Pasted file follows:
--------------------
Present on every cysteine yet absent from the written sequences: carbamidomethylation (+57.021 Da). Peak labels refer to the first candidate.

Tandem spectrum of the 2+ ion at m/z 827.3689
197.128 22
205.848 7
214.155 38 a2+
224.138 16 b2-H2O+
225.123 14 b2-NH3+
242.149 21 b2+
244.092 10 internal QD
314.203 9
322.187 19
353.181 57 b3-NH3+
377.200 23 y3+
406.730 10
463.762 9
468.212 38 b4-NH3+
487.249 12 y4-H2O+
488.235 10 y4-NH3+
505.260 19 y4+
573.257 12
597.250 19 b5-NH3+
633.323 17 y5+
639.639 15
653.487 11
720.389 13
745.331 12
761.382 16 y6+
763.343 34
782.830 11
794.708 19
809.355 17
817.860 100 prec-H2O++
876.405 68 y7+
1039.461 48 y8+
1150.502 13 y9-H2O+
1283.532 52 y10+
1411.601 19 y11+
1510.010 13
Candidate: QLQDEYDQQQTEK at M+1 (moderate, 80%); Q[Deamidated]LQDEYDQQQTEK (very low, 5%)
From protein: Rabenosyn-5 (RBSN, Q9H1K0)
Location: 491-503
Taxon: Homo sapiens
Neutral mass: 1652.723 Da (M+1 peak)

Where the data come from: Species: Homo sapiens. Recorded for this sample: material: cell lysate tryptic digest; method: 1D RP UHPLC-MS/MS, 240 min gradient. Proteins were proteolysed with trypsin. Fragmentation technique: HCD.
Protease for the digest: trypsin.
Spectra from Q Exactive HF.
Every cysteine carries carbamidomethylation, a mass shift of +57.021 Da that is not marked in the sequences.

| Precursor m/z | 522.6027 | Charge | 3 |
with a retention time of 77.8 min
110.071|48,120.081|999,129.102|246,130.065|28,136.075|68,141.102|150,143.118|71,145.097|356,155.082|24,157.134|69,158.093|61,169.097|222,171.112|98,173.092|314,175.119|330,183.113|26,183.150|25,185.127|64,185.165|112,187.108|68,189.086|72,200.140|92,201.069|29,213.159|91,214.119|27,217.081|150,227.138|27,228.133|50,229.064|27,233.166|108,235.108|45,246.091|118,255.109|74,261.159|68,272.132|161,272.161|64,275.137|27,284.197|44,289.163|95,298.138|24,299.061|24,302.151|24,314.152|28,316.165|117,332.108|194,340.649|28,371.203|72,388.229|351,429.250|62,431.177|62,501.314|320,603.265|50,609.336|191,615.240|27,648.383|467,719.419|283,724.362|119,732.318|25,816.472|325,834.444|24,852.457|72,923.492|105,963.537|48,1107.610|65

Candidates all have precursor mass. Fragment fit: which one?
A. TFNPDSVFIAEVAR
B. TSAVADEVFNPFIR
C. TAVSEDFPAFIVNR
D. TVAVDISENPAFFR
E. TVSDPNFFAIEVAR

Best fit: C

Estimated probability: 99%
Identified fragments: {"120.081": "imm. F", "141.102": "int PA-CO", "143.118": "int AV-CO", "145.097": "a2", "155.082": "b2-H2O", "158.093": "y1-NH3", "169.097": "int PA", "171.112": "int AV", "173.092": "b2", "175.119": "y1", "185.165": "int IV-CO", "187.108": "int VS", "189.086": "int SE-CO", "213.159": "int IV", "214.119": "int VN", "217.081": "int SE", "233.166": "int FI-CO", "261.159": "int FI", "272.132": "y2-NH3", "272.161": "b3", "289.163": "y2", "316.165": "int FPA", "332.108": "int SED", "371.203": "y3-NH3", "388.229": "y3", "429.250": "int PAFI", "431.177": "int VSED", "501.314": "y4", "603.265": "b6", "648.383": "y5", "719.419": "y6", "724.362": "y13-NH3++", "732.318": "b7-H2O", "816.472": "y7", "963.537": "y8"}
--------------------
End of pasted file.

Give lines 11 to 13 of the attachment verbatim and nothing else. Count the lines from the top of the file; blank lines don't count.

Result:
322.187 19
353.181 57 b3-NH3+
377.200 23 y3+